- The specific requirements of individual target applications;
- The reusability of available verification components;
- Cost factors such as tool licenses and appropriate designer training.
This paper discusses how to address the challenges outlined above. With regard to the specific requirements of automotive electronics design, it identifies verification tasks that have high priority. For the example of the verification strategy built up at Bosch, the paper works through company-specific requirements and environmental constraints that required greatest consideration. Finally, the integration of appropriate new elements into our industrial design flow, with particular focus on their practical application, is described.
Figure 1. Verification landscape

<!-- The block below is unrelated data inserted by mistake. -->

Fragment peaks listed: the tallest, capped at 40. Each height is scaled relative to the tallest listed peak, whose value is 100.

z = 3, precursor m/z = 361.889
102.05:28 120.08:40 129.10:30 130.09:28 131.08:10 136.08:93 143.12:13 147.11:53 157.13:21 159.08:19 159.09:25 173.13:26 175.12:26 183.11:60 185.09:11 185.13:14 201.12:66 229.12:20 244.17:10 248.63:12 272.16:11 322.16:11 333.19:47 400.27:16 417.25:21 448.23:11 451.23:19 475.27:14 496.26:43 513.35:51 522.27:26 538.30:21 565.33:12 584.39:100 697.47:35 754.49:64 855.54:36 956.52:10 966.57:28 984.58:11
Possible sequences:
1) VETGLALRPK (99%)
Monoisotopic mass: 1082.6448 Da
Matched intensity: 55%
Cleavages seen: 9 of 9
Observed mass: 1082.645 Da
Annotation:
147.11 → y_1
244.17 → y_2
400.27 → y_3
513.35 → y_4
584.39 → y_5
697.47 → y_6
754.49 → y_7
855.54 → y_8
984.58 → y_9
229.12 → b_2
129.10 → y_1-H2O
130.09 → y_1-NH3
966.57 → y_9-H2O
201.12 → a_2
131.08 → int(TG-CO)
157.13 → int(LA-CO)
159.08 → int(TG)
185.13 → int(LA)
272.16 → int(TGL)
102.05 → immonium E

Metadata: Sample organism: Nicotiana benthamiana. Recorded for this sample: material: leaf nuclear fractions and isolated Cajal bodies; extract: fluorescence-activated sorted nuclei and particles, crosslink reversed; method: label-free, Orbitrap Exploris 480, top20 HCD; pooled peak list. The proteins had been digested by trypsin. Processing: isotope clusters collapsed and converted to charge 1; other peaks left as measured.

Recently, many tools and methods have been developed that address several aspects of verification using different techniques. In the area of digital hardware verification, metrics for the assessment of the status of verification as well as simulation-based and formal verification approaches have received most attention. Figure 1 is an overview of various approaches and their derived methods. Different design and verification languages and EDA solutions from different vendors occupy this verification landscape to differing degrees and in different parts.
Introducing new verification languages and methods into a well established design and verification flow requires more than pure technical discussion. Their acceptance by developers and the risks that arise from changing already efficient design processes must be considered – a smooth transition and an ability to reuse legacy verification code are essential.